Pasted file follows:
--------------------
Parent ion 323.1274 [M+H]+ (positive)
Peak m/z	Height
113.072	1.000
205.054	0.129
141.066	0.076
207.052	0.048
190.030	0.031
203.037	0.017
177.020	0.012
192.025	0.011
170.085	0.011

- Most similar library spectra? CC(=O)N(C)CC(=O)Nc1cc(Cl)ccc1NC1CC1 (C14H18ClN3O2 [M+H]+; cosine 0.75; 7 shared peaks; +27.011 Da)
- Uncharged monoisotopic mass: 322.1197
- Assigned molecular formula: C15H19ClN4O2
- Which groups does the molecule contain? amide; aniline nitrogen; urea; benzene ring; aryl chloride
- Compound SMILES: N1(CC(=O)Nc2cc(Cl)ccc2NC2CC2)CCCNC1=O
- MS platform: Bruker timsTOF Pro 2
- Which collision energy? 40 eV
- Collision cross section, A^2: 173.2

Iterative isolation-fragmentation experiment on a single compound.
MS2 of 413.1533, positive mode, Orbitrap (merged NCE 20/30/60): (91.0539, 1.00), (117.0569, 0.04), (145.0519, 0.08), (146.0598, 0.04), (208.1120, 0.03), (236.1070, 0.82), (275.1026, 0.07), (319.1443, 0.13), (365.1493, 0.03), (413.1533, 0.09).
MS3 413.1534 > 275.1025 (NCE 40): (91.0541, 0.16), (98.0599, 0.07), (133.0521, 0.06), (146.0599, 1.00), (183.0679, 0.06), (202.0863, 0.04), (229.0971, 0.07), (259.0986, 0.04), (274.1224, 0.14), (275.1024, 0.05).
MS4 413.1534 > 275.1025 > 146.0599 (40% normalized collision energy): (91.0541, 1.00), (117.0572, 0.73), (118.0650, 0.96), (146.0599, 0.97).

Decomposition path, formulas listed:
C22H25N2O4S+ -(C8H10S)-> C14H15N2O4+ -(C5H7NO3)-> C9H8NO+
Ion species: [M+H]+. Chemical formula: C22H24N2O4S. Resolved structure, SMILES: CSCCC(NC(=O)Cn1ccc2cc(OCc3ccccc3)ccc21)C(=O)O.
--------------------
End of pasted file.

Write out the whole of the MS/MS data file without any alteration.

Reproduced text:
Parent ion 323.1274 [M+H]+ (positive)
Peak m/z	Height
113.072	1.000
205.054	0.129
141.066	0.076
207.052	0.048
190.030	0.031
203.037	0.017
177.020	0.012
192.025	0.011
170.085	0.011

- Most similar library spectra? CC(=O)N(C)CC(=O)Nc1cc(Cl)ccc1NC1CC1 (C14H18ClN3O2 [M+H]+; cosine 0.75; 7 shared peaks; +27.011 Da)
- Uncharged monoisotopic mass: 322.1197
- Assigned molecular formula: C15H19ClN4O2
- Which groups does the molecule contain? amide; aniline nitrogen; urea; benzene ring; aryl chloride
- Compound SMILES: N1(CC(=O)Nc2cc(Cl)ccc2NC2CC2)CCCNC1=O
- MS platform: Bruker timsTOF Pro 2
- Which collision energy? 40 eV
- Collision cross section, A^2: 173.2

Iterative isolation-fragmentation experiment on a single compound.
MS2 of 413.1533, positive mode, Orbitrap (merged NCE 20/30/60): (91.0539, 1.00), (117.0569, 0.04), (145.0519, 0.08), (146.0598, 0.04), (208.1120, 0.03), (236.1070, 0.82), (275.1026, 0.07), (319.1443, 0.13), (365.1493, 0.03), (413.1533, 0.09).
MS3 413.1534 > 275.1025 (NCE 40): (91.0541, 0.16), (98.0599, 0.07), (133.0521, 0.06), (146.0599, 1.00), (183.0679, 0.06), (202.0863, 0.04), (229.0971, 0.07), (259.0986, 0.04), (274.1224, 0.14), (275.1024, 0.05).
MS4 413.1534 > 275.1025 > 146.0599 (40% normalized collision energy): (91.0541, 1.00), (117.0572, 0.73), (118.0650, 0.96), (146.0599, 0.97).

Decomposition path, formulas listed:
C22H25N2O4S+ -(C8H10S)-> C14H15N2O4+ -(C5H7NO3)-> C9H8NO+
Ion species: [M+H]+. Chemical formula: C22H24N2O4S. Resolved structure, SMILES: CSCCC(NC(=O)Cn1ccc2cc(OCc3ccccc3)ccc21)C(=O)O.